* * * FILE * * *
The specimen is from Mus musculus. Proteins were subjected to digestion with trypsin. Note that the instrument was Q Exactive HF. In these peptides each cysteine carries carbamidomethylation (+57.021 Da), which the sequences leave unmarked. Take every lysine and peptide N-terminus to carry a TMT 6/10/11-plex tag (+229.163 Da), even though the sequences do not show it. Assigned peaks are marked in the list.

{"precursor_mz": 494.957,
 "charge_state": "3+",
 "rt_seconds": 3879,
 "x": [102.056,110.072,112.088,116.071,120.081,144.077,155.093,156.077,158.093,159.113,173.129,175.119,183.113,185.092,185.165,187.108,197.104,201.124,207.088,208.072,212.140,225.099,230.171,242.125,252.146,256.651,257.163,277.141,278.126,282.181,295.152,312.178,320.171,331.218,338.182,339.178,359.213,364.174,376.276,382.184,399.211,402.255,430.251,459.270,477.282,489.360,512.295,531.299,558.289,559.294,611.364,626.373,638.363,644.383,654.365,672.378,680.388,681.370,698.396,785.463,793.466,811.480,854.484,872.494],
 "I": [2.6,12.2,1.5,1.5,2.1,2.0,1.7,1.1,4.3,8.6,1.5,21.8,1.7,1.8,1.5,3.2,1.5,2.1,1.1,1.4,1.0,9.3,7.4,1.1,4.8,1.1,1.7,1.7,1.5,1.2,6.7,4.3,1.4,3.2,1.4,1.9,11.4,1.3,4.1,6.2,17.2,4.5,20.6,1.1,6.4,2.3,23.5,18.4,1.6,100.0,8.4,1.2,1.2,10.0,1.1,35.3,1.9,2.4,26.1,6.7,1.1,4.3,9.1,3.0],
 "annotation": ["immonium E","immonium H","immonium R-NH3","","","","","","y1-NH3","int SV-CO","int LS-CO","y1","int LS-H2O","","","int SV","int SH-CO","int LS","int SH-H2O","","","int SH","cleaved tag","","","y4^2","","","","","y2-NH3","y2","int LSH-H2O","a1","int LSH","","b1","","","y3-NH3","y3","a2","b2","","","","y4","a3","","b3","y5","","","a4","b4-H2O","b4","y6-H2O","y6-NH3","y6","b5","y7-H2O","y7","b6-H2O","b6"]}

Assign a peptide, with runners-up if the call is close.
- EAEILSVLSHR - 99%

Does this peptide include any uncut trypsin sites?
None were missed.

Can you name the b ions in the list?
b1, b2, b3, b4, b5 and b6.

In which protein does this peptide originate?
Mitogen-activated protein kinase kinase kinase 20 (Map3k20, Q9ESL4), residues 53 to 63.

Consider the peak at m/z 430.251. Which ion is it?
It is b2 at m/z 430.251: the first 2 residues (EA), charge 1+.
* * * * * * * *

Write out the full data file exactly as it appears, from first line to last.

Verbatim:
The specimen is from Mus musculus. Proteins were subjected to digestion with trypsin. Note that the instrument was Q Exactive HF. In these peptides each cysteine carries carbamidomethylation (+57.021 Da), which the sequences leave unmarked. Take every lysine and peptide N-terminus to carry a TMT 6/10/11-plex tag (+229.163 Da), even though the sequences do not show it. Assigned peaks are marked in the list.

{"precursor_mz": 494.957,
 "charge_state": "3+",
 "rt_seconds": 3879,
 "x": [102.056,110.072,112.088,116.071,120.081,144.077,155.093,156.077,158.093,159.113,173.129,175.119,183.113,185.092,185.165,187.108,197.104,201.124,207.088,208.072,212.140,225.099,230.171,242.125,252.146,256.651,257.163,277.141,278.126,282.181,295.152,312.178,320.171,331.218,338.182,339.178,359.213,364.174,376.276,382.184,399.211,402.255,430.251,459.270,477.282,489.360,512.295,531.299,558.289,559.294,611.364,626.373,638.363,644.383,654.365,672.378,680.388,681.370,698.396,785.463,793.466,811.480,854.484,872.494],
 "I": [2.6,12.2,1.5,1.5,2.1,2.0,1.7,1.1,4.3,8.6,1.5,21.8,1.7,1.8,1.5,3.2,1.5,2.1,1.1,1.4,1.0,9.3,7.4,1.1,4.8,1.1,1.7,1.7,1.5,1.2,6.7,4.3,1.4,3.2,1.4,1.9,11.4,1.3,4.1,6.2,17.2,4.5,20.6,1.1,6.4,2.3,23.5,18.4,1.6,100.0,8.4,1.2,1.2,10.0,1.1,35.3,1.9,2.4,26.1,6.7,1.1,4.3,9.1,3.0],
 "annotation": ["immonium E","immonium H","immonium R-NH3","","","","","","y1-NH3","int SV-CO","int LS-CO","y1","int LS-H2O","","","int SV","int SH-CO","int LS","int SH-H2O","","","int SH","cleaved tag","","","y4^2","","","","","y2-NH3","y2","int LSH-H2O","a1","int LSH","","b1","","","y3-NH3","y3","a2","b2","","","","y4","a3","","b3","y5","","","a4","b4-H2O","b4","y6-H2O","y6-NH3","y6","b5","y7-H2O","y7","b6-H2O","b6"]}

Assign a peptide, with runners-up if the call is close.
- EAEILSVLSHR - 99%

Does this peptide include any uncut trypsin sites?
None were missed.

Can you name the b ions in the list?
b1, b2, b3, b4, b5 and b6.

In which protein does this peptide originate?
Mitogen-activated protein kinase kinase kinase 20 (Map3k20, Q9ESL4), residues 53 to 63.

Consider the peak at m/z 430.251. Which ion is it?
It is b2 at m/z 430.251: the first 2 residues (EA), charge 1+.